Hahnville has much to play for this Friday night as Terrebonne visits for the regular season finale and a District 7-5A battle.
At the moment, Hahnville sits at the No. 16 spot in Class 5A’s power points ranking. Teams ranked 1-16 will host their first playoff game (the first four of those earning byes in round one before hosting round two), so HHS (5-4, 3-2) can all but clinch a first round home date with a victory this week.
Last year, Hahnville had a home game all but sewn up prior to several forfeitures by De La Salle, which Hahnville played in non-district competition last season. That knocked DLS several spots down the power point chart, which diluted the value of Hahnville’s win over the Cavaliers and put them on a road date in round one at Benton, where HHS fell to end its season. Two years ago, in Hahnville head coach Daniel Luquet’s first season leading the program, Hahnville fell at Ruston in round one.
“We put ourselves in a hole to start the year,” said Luquet. “Now, we’re at 16 and we have a chance, with a win, to guarantee ourselves a home game in round one. That would be the first time we’ve been at home since I’ve been head coach. All of the expectations there are here at Hahnville – to be playing on Thanksgiving week, to be competing for a state championship – it’s hard to do that when you’re starting on the road every time.
“(Earning that home game) has really been our focus. Be at home, stay in that same routine, be able to sleep in your own bed, and have our home crowd come out on game night.”
Terrebonne (3-6, 2-3) isn’t a likely playoff team given their 2022 record. Luquet warns, however, that this isn’t a team likely to be playing out the string. First year Terrebonne head coach Tyler Lewis knows the River Parishes well, having played at West St. John and coaching as an assistant under Robert Valdez at St. James. Luquet says he has an idea of what the latter is imparting to his team this week.
“I’ve known him for awhile now. He’s young and energetic, and he’s doing a great job building the program there,” said Luquet. “They do a lot of things in the community and he understands what Terrebonne High School means to the people there. He’s a great leader of men and I think he’s going to do some great things there.
“They may be out of the playoffs mathematically, but if I know Coach Lewis, he’s talking to those kids about springing this program forward, finishing on a high note and going into their offseason program with momentum. They’re going to hang their hat on this game. We have a lot on the line as well. It should be an intense matchup, and we have to match the intensity they bring.”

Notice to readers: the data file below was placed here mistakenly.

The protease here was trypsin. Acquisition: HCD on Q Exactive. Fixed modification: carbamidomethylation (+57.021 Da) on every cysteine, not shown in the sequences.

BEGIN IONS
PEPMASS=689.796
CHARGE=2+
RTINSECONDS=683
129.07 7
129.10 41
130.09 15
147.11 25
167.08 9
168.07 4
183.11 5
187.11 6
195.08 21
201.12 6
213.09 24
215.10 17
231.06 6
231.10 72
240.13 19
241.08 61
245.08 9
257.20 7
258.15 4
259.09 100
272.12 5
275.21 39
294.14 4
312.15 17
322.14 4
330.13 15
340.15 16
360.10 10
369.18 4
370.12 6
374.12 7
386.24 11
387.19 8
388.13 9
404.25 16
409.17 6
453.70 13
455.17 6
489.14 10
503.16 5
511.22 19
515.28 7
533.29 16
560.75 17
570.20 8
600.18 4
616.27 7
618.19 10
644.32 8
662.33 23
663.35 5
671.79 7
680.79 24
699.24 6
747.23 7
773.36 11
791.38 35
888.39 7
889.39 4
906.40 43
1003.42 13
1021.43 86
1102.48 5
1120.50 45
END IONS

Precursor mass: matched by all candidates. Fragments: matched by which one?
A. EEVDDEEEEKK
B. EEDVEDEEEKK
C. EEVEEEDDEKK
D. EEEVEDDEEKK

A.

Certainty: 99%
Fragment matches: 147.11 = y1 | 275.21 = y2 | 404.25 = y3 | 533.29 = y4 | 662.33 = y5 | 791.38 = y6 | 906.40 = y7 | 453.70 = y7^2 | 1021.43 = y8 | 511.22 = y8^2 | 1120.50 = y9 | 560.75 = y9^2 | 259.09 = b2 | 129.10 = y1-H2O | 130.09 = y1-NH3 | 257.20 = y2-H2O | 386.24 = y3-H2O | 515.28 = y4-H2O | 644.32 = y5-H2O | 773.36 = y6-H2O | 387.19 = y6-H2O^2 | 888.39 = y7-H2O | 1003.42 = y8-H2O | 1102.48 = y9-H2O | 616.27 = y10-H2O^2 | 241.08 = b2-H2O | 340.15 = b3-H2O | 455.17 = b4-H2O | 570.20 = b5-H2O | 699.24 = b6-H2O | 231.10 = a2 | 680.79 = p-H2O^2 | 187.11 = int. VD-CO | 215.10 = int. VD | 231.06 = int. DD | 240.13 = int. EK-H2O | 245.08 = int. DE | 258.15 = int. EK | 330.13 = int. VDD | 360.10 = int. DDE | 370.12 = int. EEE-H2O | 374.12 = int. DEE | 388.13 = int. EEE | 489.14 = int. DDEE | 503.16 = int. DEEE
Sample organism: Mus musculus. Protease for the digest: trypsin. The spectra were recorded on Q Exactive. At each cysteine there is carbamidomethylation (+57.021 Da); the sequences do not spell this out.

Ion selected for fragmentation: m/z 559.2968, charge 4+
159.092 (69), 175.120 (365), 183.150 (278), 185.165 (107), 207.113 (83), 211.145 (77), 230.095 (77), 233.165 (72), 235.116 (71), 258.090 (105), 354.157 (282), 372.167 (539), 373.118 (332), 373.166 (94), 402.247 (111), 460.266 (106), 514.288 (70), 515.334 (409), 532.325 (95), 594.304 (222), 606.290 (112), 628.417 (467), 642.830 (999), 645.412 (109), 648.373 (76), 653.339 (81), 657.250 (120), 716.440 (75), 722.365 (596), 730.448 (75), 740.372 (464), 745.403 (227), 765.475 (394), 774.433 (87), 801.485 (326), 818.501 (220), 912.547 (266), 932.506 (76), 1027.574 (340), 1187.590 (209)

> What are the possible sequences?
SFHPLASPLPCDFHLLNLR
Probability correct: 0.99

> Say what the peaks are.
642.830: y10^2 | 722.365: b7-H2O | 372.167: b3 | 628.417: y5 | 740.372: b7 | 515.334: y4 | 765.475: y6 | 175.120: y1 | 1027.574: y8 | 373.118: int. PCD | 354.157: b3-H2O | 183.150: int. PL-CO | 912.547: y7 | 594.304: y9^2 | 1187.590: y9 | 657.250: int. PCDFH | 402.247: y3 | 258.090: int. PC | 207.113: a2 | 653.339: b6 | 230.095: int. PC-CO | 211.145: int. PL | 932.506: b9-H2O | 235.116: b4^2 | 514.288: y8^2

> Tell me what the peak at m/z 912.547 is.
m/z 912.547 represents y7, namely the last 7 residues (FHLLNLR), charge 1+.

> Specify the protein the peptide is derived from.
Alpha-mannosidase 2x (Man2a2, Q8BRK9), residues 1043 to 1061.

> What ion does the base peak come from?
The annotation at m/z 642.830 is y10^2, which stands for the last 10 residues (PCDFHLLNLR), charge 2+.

Terrebonne’s attack is triggered by a dangerous quarterback in Kyrin Robinson. Robinson brings speed to the position and can take off and run with the best of them.
“He’s dynamic,” said Luquet. “He does a good job extending plays … he’s elusive and can really cause problems. He gives his receivers a chance to get open. He’s the catalyst.”
Downfield, Kylan Billiot presents a tough matchup at 6’4 and 180 pounds, and he is Robinson’s top target.
“He’s a pretty good player, a tall, lanky kid who’s getting some good looks this year,” said Luquet. “They do a lot of different things to get him the football and they do a good job making sure he gets touches.”
Suppressing Billiot’s impact on Friday will take a team effort.
“You aren’t going to take him completely out of the game, but you are going to try and make them go to others to beat you,” said Luquet. “You try to take away what their receivers are most comfortable with, jam them at the line … we may not have the tallest corners in the world, but my guys are physical and my guys can run. We’ve got to do a good job stopping the run and put pressure on (Robinson), make him throw some balls earlier than he’d like.”
Defensively, Terrebonne shines on the defensive line. THS brings tremendous size up front, and on the edge, defensive end/outside linebacker Tydrick Stewart can cause all kinds of problems.
“Their defensive line is very impressive. (Stewart) is a big kid who can run, and they’re big up front. The strength of the defense is that front, a physical group. Across the board, their defense runs to the football. The corners are athletic and they’re coached well. What they lack in experience, they make up for in speed.”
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